TM: Can you give us some more information about nilgai? PS: They generally rest in the grassland during the day and around 8 in the evening they can be sighted in some of the farms. they come in herds of size upto 15 and both male and female are present. Their total population would be around 150-200 in the wild.
TM: How does it effect you? PS: After eating in one field they move to the adjoining field and sometimes if they are chased away they run swiftly and destroy our crops in the process.They do not have a fixed entry point in the field - they can enter from any side - thus surveillance is required on all directions. Apart from eating, due to their movement the plants which are in their primary stage gets effected. If their shoot is broken - it will not grow to its full height and hence the productivity is reduced. The returns are not proportional to our hard work.
TM: What about bund(wild boar)? PS: They rest in the mud area around the tall during the day and come to field during the night. Wild boar can even chase away pet dogs. It is more difficult to tame bund, 3 people are required to completely chase them away - they defend by changing direction and rolling over. They start eating from one end and can destroy the whole produce till the end of the farm.
TM: Does it also attack stored food? PS: Yes. Once it carried away a 60 kg sack of wheat. It became completely useless as our own cattle would not eat it after smelling the bund.
TM: Does government provide any compensation? PS: Not at all. We had gone to the Gandhinagar Sachivalya to file a complaint. Despite submitting the images of the destroyed land we never got any response. Government officials do come to inquire about the amount of produce but not about the amount of destruction.
TM: How are you defending against these animals? PS: None at all. Though we have tried using some methods in the past - We have tried smell and sound based methods but to no effect. We had tied two glass bottles to detect their entry - but nilgai jumps over it and bund comes from beneath. Nilgai can jump over as high as 4 feet. Trenches are also of no use. Finally they have to manually chased away by rods or crackers. Medicines with smell were also tried but it adapts very quickly so they have minimal effect. Sound based system have the disadvantage that wild boar attacks the source of the sound.
TM: What do you think can act as an effective solution? PS: Fencing of 6 feet height seems to the only possible method to prevent them fro entering. But it very costly. Farmers of near by field must come together to put a bigger fence to make it affordable but all farmers do not come to a agreement due to monetary issues.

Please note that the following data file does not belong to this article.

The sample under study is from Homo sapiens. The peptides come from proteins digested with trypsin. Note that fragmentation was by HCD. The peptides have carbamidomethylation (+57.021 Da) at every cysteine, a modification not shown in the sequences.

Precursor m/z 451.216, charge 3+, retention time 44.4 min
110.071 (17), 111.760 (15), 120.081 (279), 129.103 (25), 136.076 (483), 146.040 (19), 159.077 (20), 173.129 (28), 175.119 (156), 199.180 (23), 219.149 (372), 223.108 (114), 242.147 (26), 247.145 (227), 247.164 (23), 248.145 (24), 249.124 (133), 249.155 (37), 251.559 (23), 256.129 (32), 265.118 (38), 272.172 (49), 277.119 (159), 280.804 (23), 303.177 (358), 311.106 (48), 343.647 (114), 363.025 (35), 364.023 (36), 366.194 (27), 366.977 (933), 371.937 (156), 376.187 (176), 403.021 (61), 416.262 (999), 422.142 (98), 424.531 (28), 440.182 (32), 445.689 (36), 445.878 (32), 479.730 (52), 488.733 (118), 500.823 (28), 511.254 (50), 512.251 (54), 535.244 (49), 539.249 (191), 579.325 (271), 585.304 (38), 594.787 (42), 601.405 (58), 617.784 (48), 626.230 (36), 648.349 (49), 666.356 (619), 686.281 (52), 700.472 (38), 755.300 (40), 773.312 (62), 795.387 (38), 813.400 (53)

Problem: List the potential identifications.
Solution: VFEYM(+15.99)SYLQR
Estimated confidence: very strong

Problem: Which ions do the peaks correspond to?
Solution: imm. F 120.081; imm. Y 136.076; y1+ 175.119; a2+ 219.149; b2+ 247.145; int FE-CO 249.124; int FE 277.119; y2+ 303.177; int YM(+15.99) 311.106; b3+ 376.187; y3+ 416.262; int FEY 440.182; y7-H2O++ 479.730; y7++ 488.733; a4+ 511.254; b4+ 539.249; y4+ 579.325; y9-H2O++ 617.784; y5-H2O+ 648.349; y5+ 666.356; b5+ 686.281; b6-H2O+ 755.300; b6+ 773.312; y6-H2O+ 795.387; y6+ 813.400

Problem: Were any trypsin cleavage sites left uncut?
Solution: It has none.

TM: Do you think an automatic alarm system can work for you? PS: Yes it might work. But it must try to constant the animals in the Kottar itself. Otherwise they will destroy one farm or the other.
Comment: Praveen Singh informed us that he is not getting the desired rates for the crops grown to make a handsome profit. He needs money during March end for sowing crops for the next financial year. Thus he takes loans and these loans keeps increasing over the year. If productivity of their fields is increased he can meet his financial demands. One way seems to be protection against attacks of wild animals which are responsible for 30% production loss.
Next we proceed to the villager who was seeking to talk to us. His farm was located on the boundary of river basin. It was was large with multiple crops being grown. He initially assumed we are government officials. He was adamant on fence being put around his field. He wanted more subsidy from the govt.(90%) and the process to become easier in terms of paperwork. As his field was very near to the basin recent damage was observed on his field. He showed around his field to us.
INTERVIEW 2 Name: Jeetendra Rathore
TM: Team Member JR: Jeetendra Rathore
TM: Can you name the crops currently grown? JR: Currently we grow jowar and dongar.
TM: Can you tell the extent of damage done to your farm? JR: My farm is the nearest to the Kottar so maximum damage is done on my fields. It acts as the entry point for the wild animals. You can fathom the extent of the damage from the fact that I put nuts in my filed to optimally produce 50 maan of output however due to the vandalism I am only producing 5 maan. I can survive only due the dairy that I have.